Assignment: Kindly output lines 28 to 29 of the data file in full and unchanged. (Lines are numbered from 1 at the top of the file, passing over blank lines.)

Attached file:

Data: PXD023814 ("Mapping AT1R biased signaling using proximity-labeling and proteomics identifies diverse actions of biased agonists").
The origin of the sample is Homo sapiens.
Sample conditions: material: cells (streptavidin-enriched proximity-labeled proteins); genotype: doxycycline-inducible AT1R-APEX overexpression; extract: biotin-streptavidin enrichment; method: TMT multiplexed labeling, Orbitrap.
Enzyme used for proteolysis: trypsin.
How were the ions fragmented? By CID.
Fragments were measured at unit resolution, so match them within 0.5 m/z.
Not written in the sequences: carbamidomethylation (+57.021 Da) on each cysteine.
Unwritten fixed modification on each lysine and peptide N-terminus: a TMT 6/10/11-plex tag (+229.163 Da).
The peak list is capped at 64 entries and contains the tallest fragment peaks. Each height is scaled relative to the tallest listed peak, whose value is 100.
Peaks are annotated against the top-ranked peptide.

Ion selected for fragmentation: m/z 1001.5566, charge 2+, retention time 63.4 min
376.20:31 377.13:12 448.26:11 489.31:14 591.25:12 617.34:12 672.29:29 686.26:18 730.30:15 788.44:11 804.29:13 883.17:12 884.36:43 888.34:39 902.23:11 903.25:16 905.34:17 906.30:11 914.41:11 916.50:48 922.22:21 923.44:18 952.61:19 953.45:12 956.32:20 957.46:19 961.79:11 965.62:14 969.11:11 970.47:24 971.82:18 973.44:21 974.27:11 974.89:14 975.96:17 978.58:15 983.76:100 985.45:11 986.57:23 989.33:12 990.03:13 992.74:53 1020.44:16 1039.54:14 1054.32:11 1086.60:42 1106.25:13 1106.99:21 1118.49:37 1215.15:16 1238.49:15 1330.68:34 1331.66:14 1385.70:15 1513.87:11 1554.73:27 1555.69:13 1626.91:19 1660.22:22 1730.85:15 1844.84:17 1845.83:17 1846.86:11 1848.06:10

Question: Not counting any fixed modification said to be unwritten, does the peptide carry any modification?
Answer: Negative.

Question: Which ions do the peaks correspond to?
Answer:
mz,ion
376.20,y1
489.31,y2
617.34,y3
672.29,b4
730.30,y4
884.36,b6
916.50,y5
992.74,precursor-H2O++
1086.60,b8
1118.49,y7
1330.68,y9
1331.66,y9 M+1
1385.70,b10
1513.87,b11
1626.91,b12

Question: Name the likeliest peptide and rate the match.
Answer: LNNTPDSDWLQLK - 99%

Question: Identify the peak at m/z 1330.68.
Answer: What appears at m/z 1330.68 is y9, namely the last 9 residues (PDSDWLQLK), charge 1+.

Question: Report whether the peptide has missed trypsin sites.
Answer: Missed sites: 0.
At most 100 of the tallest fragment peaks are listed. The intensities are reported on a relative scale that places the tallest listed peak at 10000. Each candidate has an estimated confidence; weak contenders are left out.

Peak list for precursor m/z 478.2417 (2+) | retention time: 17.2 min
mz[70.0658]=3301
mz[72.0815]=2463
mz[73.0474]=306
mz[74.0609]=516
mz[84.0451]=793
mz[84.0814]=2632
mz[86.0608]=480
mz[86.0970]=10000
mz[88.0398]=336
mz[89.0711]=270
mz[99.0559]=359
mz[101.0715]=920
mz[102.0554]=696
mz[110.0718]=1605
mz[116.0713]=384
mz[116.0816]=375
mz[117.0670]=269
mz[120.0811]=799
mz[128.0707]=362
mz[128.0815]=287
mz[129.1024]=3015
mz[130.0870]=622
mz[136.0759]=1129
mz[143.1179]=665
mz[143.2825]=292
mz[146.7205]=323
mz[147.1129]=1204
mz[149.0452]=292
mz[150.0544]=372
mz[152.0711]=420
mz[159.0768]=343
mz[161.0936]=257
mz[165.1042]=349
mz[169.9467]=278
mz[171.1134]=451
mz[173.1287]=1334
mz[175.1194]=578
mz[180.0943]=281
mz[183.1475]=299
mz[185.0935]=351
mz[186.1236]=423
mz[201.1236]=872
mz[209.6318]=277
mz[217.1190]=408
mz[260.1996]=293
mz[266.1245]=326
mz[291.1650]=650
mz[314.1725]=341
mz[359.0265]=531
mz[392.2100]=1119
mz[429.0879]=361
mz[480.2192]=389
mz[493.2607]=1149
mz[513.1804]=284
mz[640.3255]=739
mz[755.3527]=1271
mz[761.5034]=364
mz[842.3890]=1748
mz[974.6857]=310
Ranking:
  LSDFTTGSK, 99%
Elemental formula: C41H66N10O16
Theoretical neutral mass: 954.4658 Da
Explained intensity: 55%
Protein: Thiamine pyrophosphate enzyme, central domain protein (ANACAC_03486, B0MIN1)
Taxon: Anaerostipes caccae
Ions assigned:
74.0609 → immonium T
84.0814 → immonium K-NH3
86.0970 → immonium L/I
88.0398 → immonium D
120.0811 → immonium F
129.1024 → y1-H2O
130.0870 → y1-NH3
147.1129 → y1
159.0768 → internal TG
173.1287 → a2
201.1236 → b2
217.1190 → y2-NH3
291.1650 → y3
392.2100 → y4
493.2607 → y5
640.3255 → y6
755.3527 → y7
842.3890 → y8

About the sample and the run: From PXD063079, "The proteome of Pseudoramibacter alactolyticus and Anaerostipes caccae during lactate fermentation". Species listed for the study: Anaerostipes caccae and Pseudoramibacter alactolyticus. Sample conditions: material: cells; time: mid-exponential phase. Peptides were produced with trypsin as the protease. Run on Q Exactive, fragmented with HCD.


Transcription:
1330.68,y9
1331.66,y9 M+1